The ironies abound in this lean 84-minute documentary. Obesity in this country is shown to be often a sign of hunger and poverty, unlike in very poor, developing countries, where hunger and poverty leave people all skin and bones.
Mr. Hurt's nuanced documentary, Soul Food Junkies, woven into his personal narrative, reveals not only the impact of black cuisine on African Americans, but also its impact on Southern cooking and on the way many of us relate to food.
As efforts progress to rebuild New York City neighborhoods significantly broken by Hurricane Sandy, we would be wise to address a lingering problem afflicting these and other communities: access to healthy food.
I should have been prepared for the notion that hunger was prevalent here in the United States, but I wasn't. I was shocked to hear that a First World country had such an ignominious reality prevalent across all 50 states.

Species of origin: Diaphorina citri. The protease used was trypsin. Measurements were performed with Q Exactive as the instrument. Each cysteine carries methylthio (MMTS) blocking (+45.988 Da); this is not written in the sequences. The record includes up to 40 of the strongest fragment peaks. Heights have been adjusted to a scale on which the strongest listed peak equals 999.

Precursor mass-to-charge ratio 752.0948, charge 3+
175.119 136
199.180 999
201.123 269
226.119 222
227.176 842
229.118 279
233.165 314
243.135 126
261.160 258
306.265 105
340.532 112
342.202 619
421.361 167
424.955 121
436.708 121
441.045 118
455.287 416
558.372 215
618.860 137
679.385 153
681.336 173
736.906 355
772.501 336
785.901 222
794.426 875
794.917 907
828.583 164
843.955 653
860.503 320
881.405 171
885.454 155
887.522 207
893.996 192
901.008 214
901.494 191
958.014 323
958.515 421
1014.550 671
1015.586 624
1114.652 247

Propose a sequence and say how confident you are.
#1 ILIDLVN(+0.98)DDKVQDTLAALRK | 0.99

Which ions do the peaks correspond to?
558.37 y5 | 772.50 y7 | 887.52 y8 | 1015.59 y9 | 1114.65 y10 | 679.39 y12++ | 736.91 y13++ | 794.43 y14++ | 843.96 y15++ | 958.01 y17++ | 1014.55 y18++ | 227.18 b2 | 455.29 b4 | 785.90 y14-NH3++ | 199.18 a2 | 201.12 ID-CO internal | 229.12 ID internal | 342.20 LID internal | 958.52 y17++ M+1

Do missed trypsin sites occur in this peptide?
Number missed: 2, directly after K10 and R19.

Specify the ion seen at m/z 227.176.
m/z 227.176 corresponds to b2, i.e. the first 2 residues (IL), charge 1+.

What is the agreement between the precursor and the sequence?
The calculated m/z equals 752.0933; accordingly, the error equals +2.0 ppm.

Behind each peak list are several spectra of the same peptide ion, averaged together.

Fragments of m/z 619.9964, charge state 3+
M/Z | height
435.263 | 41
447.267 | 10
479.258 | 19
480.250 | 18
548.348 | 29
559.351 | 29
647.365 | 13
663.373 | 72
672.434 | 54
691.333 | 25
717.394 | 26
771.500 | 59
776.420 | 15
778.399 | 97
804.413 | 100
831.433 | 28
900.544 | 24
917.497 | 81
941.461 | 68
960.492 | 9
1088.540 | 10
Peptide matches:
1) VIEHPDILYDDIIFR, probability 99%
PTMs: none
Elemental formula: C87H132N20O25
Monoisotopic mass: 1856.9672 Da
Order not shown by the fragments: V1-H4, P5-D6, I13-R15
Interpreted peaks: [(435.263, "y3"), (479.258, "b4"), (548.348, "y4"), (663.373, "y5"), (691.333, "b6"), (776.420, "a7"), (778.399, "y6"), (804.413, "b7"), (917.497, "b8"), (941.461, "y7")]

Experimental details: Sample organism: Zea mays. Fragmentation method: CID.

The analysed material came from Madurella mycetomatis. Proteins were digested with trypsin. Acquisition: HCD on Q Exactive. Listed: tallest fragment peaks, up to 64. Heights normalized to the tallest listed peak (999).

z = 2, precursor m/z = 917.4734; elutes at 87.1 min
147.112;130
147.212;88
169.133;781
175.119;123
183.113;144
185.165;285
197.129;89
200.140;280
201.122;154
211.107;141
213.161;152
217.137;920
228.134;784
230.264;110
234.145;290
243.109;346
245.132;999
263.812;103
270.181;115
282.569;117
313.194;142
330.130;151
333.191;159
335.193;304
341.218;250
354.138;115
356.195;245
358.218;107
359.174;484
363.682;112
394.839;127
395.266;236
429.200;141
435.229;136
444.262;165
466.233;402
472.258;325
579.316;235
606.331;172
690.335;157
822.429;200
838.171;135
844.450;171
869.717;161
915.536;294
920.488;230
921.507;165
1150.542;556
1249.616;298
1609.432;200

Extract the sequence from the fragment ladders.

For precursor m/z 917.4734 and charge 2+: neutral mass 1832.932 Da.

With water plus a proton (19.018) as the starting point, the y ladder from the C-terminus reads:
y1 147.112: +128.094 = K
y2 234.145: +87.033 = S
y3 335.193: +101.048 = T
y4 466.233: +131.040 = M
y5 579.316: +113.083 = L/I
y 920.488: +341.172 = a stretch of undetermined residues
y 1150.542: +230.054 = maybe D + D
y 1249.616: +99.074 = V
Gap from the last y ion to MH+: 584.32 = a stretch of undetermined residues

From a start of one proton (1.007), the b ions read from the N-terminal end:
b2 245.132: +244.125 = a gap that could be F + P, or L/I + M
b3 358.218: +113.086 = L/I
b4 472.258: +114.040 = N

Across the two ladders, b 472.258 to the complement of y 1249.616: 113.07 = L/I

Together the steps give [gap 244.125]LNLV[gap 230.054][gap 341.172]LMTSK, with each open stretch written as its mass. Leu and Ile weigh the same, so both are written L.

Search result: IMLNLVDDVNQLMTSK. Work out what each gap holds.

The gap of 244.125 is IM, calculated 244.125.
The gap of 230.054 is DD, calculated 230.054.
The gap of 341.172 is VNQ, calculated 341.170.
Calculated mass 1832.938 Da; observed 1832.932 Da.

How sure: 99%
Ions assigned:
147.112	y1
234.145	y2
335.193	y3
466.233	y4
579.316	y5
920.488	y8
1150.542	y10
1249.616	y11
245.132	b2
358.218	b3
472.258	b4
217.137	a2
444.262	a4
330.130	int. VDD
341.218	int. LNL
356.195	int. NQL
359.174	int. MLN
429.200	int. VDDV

At Grow Dat, we are in the business of giving young adults a chance: a chance to be employees at a job that supports their personal growth, and a chance to grow and eat food many of them can't even find in their neighborhood.
For Wal-Mart to grow, it has to turn to urban areas. Not because of some moral epiphany, but because of the bottom line. The "food deserts" Wal-Mart wants to occupy lie on top of deep reserves of customers.